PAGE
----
I currently have a sump pump in my basement that is normally powered by plugging it into an outlet. When we lose power, I have a 100 amp hour marine deep cycle lead acid battery along with a 1200 watt power inverter to power the 1/3 horsepower sump pump. The power inverter has an automatic shutoff when the voltage of the battery drops below 10.5 volts and because of that shutoff, the power inverter will start to power the pump however I can see on the display that the battery is dropping to 9 volts and then shortly after the inverter cuts the power. I was wondering how would I be able to mitigate this voltage drop in order to prolong the batteries from dropping below 10.5 volts?
Since you keep a 6 amp charger on the battery you may have boiled the water out of the battery it shows a full charge until a load is put on the battery then the voltage drops because there is not enough liquid to maintain the voltage/ current demand. If you can open the battery and add distilled water and this may provide some run time. Next find a quality Float charger, these do not over charge the battery like a trickle charger will and boil off the water. Last you might want to look at a larger battery, placing batteries in parallel will increase the time the system will run but if one battery is bad or has low internal resistance it will discharge the other battery unless there is an isolator. A larger deep cycle battery is what you need standard car batteries are not designed for deep cycle. Get as large deep cycle battery as you can afford (higher amp hours) golf cart batterys are also a good way to go many of these are 6v so it would take 2 in series.
Edit: I hadn't quite realized the pump draws 8 A at 110 V, which would mean 125 A at 12 V. The wire gauge is thick enough for that (4 gauge is 20 mm2) but not by a wide margin. At these power levels, minimizing the resistance is critical, all connections have to be perfect.
To doublecheck the wiring: measure the voltage
- between the battery terminals
- on the input of the inverter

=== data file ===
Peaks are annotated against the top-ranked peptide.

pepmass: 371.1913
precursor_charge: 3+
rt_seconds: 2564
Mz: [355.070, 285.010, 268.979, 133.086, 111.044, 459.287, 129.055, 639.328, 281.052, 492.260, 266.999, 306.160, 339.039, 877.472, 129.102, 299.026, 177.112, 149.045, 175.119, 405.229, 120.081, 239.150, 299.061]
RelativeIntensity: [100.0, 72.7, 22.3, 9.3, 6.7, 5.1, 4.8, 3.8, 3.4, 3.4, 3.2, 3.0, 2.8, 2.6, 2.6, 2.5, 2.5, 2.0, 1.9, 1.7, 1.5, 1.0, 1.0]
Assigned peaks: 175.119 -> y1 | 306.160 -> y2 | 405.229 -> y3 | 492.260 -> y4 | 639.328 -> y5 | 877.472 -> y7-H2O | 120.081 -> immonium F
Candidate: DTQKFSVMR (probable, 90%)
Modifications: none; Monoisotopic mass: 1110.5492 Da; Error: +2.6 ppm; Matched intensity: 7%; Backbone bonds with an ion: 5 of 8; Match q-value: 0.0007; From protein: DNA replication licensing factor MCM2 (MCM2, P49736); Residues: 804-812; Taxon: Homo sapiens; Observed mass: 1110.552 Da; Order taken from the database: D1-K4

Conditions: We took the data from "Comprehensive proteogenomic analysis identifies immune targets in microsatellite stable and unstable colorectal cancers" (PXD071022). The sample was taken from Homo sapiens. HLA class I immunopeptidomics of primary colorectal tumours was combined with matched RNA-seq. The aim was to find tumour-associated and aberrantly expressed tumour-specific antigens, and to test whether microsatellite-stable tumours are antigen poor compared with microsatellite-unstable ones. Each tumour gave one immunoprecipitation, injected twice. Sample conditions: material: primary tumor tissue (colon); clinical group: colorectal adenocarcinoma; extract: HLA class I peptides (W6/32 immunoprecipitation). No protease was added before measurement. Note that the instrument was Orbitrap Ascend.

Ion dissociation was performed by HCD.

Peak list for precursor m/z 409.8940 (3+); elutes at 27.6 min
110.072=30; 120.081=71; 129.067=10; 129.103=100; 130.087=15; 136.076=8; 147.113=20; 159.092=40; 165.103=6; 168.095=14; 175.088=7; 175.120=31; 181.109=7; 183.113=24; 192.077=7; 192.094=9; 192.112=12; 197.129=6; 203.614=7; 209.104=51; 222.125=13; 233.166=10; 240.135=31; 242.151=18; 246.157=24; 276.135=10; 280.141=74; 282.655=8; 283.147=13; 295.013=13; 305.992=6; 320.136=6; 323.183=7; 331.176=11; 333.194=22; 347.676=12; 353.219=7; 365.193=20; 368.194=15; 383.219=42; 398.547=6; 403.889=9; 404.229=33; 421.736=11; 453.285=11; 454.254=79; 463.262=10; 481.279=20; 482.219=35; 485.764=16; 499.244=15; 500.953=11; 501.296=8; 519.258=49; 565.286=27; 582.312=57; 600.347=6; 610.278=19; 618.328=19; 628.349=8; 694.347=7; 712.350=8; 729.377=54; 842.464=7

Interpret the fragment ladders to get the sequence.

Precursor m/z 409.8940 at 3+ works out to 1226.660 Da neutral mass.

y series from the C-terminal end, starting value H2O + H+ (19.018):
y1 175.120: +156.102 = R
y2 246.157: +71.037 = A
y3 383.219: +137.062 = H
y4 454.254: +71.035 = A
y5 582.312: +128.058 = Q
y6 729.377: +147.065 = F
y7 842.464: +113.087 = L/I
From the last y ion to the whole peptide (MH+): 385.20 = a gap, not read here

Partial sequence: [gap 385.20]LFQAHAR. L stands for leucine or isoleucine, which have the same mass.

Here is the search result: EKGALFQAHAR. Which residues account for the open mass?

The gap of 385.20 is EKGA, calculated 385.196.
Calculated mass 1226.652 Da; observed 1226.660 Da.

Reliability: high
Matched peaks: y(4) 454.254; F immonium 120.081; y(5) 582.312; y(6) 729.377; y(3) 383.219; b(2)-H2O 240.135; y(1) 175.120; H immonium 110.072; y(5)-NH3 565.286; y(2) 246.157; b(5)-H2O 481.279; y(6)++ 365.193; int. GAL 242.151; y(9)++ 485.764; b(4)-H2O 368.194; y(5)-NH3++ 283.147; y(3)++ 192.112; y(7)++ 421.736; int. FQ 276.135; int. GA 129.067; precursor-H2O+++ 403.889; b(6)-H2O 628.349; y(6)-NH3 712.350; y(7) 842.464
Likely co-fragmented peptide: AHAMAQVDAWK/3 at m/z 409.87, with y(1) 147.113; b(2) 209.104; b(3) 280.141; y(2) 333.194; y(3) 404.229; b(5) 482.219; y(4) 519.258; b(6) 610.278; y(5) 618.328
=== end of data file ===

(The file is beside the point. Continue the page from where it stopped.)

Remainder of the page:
- on the output of the inverter
all while the pump is running. A difference between 1 and 2 indicates a wiring problem. If 3 is much lower than the rated voltage, that will cause the inverter to shut down.
Have you checked if the battery is properly charged? A voltage drop like that can indicate the battery is almost empty. When it's not providing a current, battery voltage will look okay, but voltage will drop rapidly when current is drawn.
If the pump really draws 880 W, that's a pretty big load (comparable to a starter motor), and on the edge of what a battery can supply. So that may be part of the problem.
Would a smaller pump suffice? That, along with Ed Beal's answer about battery health, might be all you need.
My parents used to live in a house at the bottom of a hill. Every big storm would knock out the power, produce lots of runoff, and flood the basement. Their solution was to add a 12V bilge pump to the sump, in addition to the 120V pump that was already there. The float valves were adjusted so the bilge pump would only operate when the main pump failed. The bilge pump ran off two marine batteries in parallel that were connected to a small float charger. No inverter was needed, which helped a lot with efficiency. That solution worked perfectly. It also saved them when the main pump burned out, which seemed to happen about once a year.
Top off the battery electrolyte solution with distilled water, charge the battery to 100%, and bring your deep cell battery to a automotive parts for a free battery load test to determine if your battery is bad. You can also test with a multimeter, but that's not always a good indicator of battery ability.
If your battery is bad, replace it and retest it with the pump/inverter to see if that fixes the problem. If your battery is good, purchase another battery of the same type and connect the two batteries in parallel to double the capacity. Do not connect them in series or it will double the voltage to 24VDC and destroy your inverter.